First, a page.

Written by Mei-Fang Fan. At the meeting of the Presidential Office Indigenous Historical Justice and Transitional Justice Committee in March 2018, the convener of the cabinet-level Fact-Seeking Committee and other committee members urged the government to formulate compensation regulations as soon as possible to compensate the Tao tribe. The Executive Yuan had approved guidelines for the compensation and that a fund management board that includes residents will be established. However, Tao elder anti-nuclear activists said that the Tao tribe rejects the compensation at a protest in front of the Executive Yuan on 29 November 2019.
A Geothermal Solution to the Problems and Risks in Taiwan’s Electricity System
Written by Yeh-Tang Huang. On May 13th, 2021, Taiwan was paralysed by a national blackout. For five hours, multiple regions all over the country experienced periodic power outages that lasted for as long as 50 minutes at a time. Hundreds of people got stuck in elevators. The Central Epidemic Command Centre COVID-19 press conference that was happening was forced to end early. Traffic became a mess as traffic lights stopped working. Then on May 17th, another wave of blackout swept across the country. As disruptive as these blackouts were, they are only the tip of the iceberg.
The Good, the Bad and the Adaptive: Resilient Local Solutions to Tourism-Related System Shifts in Eastern Rural Taiwan
Written by Paulina G. Karimova and Kuang-Chung Lee. Discussion of resilience and adaptive capacity of Taiwan’s scenic rural areas has never been more pertinent than at the times of COVID-19. Over 2020-2021, these two seemingly academic terms have promptly secured their spot in local vocabulary (as 韌性 and 調適能力) and became an intrinsic part of hands-on local solutions.
How to Reduce Your Environmental Footprint as a Tourist in Taiwan
Written by Viola van Onselen. Tourism can significantly burden the natural environment, such as developing hotels or campsites in fragile ecosystems, pollution, or noise disturbance. The fact that tourism leads to environmental degradation has led to sustainable or eco-tourism, a concept that aims to minimise the impact on the natural environment and maintain tourism over a long period in one area while educating tourists and benefitting the social, economic and natural environment.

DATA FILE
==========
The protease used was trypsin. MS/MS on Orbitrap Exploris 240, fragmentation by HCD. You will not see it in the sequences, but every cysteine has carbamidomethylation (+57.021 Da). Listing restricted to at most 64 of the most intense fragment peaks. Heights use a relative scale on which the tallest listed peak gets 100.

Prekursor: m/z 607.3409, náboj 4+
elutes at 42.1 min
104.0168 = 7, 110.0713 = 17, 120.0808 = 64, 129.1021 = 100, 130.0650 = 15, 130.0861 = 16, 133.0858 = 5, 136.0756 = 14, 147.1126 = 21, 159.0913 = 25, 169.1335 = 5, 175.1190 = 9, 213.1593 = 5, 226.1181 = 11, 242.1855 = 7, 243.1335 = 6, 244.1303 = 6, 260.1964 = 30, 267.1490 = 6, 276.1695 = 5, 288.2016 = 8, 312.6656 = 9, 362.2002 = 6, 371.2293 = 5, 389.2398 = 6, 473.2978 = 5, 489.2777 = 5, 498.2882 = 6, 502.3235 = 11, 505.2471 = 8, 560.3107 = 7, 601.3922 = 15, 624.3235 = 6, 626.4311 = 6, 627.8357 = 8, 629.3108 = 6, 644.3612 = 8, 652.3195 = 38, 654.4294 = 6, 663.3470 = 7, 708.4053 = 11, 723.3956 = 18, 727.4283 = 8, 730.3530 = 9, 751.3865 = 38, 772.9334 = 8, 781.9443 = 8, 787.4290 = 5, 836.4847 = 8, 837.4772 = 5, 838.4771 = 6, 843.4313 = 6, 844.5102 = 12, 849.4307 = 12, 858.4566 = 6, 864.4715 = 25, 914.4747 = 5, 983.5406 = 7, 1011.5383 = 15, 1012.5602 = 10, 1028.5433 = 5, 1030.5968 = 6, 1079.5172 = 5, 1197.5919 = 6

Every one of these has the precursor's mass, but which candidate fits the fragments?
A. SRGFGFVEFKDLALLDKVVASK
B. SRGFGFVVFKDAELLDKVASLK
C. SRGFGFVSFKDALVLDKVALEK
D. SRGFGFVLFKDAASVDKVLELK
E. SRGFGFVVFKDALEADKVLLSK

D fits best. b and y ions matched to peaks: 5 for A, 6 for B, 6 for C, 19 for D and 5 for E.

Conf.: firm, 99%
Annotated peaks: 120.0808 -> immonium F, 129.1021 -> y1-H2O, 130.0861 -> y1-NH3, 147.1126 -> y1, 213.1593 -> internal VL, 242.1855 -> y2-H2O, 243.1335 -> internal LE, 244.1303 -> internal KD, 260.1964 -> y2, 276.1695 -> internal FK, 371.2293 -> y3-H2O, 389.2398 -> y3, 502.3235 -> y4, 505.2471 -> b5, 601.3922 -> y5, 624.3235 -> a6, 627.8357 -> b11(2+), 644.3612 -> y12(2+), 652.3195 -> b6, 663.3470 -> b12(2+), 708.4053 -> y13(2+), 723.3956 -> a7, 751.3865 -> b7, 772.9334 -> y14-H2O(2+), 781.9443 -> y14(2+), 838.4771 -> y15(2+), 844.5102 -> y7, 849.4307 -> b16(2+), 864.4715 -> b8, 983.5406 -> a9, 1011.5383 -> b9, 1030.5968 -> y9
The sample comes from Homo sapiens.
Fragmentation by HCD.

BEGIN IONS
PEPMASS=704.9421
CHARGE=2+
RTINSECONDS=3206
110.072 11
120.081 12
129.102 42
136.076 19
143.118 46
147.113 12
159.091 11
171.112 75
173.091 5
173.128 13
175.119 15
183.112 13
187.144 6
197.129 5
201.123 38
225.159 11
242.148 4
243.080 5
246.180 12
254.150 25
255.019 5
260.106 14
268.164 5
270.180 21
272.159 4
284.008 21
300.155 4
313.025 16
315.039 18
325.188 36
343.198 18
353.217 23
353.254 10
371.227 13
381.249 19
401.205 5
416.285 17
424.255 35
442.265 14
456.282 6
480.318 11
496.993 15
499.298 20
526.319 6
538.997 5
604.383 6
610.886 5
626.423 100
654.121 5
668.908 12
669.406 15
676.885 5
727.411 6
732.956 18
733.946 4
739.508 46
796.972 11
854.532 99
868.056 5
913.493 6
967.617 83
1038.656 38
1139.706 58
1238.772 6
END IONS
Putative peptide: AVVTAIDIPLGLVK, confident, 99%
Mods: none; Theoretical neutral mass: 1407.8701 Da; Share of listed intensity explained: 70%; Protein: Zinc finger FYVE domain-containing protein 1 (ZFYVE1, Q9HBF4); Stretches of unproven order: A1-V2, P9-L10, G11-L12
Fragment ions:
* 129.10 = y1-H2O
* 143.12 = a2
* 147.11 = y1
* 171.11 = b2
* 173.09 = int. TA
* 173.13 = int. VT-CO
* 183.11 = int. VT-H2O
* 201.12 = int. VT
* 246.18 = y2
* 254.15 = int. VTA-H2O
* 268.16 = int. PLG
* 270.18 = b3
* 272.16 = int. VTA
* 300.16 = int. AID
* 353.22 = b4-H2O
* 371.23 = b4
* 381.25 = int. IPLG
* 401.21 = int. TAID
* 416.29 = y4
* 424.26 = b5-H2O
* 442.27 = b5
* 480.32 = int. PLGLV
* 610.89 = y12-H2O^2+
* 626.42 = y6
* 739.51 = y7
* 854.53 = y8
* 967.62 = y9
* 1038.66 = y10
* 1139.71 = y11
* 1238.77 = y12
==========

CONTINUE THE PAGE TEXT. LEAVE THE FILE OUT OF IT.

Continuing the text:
Mountain Hiking as Taiwan’s New National Pastime
Written by Ming-sho Ho. Sitting right at the fracture zone between Eurasian Plate and Philippine Sea Plate, Taiwan is an outgrowth of their incessant continental collision, thus making this island mountainous and ecologically rich. The Japanese archipelago shares a similar geological location. Still, Taiwan has ten times more peaks over 3,000 meters above sea level (268) than Japan, although the land size is only the latter’s one-tenth. From the tropical fluvial plain, one can drive through the temperate-zone mountain and reach the highest point of Taiwan’s highway (3,275 meters) in few hours, where flora and fauna are analogous to that in the frigid zone. Yet, until recently, most of the island residents did not have the opportunity to enjoy this natural heritage.
Taiwan’s Perfect Storm: Covid Spikes, Water Shortages, and Power Outages
Written by Denis Simon. In early 2021, Taiwan’s health care system was ranked number one globally for the third year in a row by NUMBEO’s Annual Online Survey. Its overall performance buoyed the island’s ability to consistently earn such a high ranking during the first 12-14 months of the Covid-19 global pandemic beginning in 2020. Taiwan officials initially were able to ward off any significant damage from the pandemic by pursuing a highly aggressive strategy to keep the virus at bay. While other international rankings, such as the World Index of Healthcare Innovation, do not rank Taiwan as number one in its rating system, there is consensus across the board internationally that the government has proven itself highly effective at managing its single-payer health care system, mainly due to its innovative approach to digital health records.